Friday, December 09, 2016 by Don Wrightman
By gathering data compiled from guessing on multiple websites, software is now quickly able to gather information like a card’s expiration date, three digit CVC, the card holder’s address and zip code. This technique was rumored to have been used in an incident that saw 20 thousand Tesco Bank accounts being drained earlier this month.
The only card issuer susceptible to the security flaw is Visa. Other issuers like MasterCard track hacker’s guessing efforts across various websites. Visa’s system isn’t currently setup to take actions from multiple websites into account.
Hackers use bots to submit credit card information to hundreds of retailers simultaneously. This allows them to guess the missing security code information in a matter of seconds. It only takes 1 thousand attempts maximum to crack a three-digit code. Multiple bots can run at the same time on hundreds of payment sites without waving any red flags in the payment system. Online payment requests typically receive authorization within 2 seconds, making the Visa attacks viable and salable in real time.
Before these findings were published, The Independent informed Visa of the flaw. Visa didn’t take the findings very seriously and responded “the research does not take into account the multiple layers of fraud prevention that exist within the payments system, each of which must be met in order to make a transaction possible in the real world.” After receiving Visa’s response, the report was published in IEEE Security & Privacy 2017.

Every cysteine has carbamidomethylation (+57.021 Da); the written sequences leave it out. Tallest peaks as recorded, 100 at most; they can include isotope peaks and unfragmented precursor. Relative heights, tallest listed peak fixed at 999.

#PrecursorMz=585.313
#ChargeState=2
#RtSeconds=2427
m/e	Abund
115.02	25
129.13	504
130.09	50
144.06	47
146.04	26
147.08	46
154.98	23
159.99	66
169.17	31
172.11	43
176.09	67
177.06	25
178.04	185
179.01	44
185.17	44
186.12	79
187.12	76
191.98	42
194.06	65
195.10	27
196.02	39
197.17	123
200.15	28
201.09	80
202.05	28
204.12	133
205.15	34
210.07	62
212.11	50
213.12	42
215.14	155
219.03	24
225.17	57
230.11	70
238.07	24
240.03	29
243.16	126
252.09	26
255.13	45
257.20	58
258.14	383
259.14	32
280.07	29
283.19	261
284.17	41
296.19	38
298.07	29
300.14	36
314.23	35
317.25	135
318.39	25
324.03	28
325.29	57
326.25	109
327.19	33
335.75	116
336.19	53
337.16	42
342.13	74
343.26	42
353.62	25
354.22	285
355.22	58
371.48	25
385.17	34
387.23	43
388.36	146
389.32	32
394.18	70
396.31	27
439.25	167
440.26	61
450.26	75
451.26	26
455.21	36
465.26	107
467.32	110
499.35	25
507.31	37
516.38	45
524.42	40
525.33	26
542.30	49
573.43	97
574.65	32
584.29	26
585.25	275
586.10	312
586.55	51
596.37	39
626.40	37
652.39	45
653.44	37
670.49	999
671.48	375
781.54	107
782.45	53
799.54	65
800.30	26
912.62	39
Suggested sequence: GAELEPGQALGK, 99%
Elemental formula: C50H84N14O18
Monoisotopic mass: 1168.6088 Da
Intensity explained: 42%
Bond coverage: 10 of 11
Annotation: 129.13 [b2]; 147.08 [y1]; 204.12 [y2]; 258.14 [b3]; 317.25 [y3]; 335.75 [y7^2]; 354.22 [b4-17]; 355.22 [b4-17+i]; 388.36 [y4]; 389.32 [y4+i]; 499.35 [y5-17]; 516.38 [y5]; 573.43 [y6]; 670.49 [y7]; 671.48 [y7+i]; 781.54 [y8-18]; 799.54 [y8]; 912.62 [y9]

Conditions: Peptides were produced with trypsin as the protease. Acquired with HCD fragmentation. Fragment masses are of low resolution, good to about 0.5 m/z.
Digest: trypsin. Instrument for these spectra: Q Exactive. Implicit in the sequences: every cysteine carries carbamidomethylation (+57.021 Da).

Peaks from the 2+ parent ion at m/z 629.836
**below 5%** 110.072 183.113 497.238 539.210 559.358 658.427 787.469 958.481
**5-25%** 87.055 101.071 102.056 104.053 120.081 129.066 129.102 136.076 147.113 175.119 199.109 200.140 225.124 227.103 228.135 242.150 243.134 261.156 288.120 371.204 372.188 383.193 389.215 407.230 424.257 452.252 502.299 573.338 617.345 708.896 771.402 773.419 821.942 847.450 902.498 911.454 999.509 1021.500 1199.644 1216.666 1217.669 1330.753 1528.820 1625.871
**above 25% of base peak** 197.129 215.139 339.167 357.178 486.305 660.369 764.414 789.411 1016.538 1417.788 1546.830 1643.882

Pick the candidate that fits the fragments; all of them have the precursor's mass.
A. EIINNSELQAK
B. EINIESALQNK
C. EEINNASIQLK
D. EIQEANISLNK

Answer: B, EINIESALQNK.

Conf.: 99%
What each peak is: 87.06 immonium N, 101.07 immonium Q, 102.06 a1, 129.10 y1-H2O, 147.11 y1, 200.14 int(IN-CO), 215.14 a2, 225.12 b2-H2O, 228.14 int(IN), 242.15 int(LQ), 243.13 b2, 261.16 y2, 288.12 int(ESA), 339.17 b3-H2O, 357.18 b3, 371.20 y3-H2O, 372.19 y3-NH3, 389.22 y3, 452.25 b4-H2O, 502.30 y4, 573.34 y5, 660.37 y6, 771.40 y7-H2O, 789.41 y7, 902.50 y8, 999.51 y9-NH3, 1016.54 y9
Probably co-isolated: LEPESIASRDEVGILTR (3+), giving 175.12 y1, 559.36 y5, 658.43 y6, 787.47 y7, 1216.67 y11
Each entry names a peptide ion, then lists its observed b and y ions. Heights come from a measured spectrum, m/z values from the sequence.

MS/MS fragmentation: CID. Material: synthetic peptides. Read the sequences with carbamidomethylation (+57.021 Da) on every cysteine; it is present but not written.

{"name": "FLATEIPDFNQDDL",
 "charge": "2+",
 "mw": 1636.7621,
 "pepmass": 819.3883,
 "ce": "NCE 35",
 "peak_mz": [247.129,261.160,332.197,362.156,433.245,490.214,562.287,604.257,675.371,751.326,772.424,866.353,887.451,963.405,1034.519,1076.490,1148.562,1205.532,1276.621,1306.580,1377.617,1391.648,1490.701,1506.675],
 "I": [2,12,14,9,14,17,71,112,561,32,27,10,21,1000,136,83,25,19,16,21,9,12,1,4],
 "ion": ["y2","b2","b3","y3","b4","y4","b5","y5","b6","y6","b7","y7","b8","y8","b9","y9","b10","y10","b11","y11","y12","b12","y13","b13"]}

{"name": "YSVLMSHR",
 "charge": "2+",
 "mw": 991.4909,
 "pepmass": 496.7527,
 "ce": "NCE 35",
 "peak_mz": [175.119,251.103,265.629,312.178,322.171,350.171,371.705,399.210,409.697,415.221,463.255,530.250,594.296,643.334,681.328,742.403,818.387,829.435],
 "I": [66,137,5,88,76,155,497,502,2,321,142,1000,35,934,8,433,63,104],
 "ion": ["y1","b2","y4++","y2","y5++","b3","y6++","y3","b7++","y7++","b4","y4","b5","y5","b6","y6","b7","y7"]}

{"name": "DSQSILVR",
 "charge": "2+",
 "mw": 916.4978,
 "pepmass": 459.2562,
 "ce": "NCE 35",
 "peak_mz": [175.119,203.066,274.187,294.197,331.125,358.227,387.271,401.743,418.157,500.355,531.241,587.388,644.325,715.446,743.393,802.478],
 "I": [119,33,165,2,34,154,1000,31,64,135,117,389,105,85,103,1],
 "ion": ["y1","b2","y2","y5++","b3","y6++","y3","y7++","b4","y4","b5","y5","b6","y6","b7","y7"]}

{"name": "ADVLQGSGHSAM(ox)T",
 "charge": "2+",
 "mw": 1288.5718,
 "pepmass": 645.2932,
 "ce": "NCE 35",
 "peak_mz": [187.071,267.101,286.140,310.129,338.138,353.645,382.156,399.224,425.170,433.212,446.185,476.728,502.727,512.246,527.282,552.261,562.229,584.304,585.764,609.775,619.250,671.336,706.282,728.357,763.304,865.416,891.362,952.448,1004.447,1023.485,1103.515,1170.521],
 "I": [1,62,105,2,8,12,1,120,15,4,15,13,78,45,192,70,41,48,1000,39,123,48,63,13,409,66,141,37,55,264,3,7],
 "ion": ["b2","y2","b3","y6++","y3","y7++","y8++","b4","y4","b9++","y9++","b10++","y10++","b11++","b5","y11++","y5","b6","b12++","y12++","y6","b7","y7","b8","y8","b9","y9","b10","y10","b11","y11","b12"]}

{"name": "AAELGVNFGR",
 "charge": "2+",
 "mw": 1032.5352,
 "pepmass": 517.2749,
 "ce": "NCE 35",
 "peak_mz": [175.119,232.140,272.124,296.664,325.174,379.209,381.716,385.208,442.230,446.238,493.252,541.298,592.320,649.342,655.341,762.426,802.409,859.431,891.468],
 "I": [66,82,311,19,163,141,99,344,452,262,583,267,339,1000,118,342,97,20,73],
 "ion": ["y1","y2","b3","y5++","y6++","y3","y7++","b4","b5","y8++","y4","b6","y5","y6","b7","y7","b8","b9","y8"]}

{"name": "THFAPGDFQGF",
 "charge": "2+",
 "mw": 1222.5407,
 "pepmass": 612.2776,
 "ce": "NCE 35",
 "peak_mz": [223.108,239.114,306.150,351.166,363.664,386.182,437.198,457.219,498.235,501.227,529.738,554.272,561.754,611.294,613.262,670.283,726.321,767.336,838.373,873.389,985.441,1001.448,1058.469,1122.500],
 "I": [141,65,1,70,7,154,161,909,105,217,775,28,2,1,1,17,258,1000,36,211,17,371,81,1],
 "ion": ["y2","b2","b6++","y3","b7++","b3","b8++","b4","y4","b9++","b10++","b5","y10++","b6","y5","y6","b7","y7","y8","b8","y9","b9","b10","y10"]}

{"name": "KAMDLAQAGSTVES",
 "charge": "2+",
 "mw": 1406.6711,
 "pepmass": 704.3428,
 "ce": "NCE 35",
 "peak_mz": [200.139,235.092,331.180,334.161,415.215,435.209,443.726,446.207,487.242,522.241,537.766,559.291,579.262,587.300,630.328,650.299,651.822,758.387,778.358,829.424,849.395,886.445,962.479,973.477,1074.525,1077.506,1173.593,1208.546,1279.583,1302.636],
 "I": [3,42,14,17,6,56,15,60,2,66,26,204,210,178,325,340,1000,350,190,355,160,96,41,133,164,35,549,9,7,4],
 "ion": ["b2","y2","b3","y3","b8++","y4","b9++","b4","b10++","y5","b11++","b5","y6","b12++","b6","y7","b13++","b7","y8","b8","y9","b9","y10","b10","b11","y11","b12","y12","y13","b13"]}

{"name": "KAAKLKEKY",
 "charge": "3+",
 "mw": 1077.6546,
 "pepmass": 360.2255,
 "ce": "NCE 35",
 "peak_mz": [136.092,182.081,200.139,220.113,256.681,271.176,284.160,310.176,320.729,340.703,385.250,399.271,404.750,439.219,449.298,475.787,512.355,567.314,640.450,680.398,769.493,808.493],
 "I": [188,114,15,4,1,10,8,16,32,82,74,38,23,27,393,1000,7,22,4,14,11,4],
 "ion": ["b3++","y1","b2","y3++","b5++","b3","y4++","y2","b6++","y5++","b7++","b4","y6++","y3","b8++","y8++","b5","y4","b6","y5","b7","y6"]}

There is a weak spot in online payments. Information is entered and transmitted online, opposed to using chip enabled technology and other features designed to tighten up security for in-store transactions. In an illustration, a website bot was configured to cleverly run on 30 sites. An attacker was able to obtain the correct information within 4 seconds.
Credit cards are a prime example of old technology persistent in the modern world. The future of payment won’t be plastic and will be much more secure. We aren’t moving into the card-free world quickly enough to move away from this type of fraudulent activity. Some systems like Apple Pay and Android Wallet are paving the way to the future, but they aren’t available globally yet. It will take time for the technology to become available to everyone. Until then, we will continue to see security breaches akin to the Tesco Bank disaster.
One current solution to the guessing attacks would be for online retailers to require additional verification details like a zip code, but retailers are reluctant to add friction to the customer’s payment process. Addition information supplied by consumers would also be susceptible in one way or another.